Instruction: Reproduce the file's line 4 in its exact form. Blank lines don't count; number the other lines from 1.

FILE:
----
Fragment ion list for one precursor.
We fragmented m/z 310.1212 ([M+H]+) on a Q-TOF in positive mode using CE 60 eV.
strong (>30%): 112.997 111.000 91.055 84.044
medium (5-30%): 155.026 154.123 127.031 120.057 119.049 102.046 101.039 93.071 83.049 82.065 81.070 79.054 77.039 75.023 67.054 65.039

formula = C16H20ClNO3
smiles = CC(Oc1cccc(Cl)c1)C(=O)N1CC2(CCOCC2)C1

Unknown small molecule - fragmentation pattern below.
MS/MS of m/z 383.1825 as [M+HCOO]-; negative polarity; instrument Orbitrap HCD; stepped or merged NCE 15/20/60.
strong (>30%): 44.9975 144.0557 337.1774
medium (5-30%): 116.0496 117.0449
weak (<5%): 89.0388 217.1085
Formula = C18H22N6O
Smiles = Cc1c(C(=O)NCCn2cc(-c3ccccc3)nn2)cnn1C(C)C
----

medium (5-30%): 155.026 154.123 127.031 120.057 119.049 102.046 101.039 93.071 83.049 82.065 81.070 79.054 77.039 75.023 67.054 65.039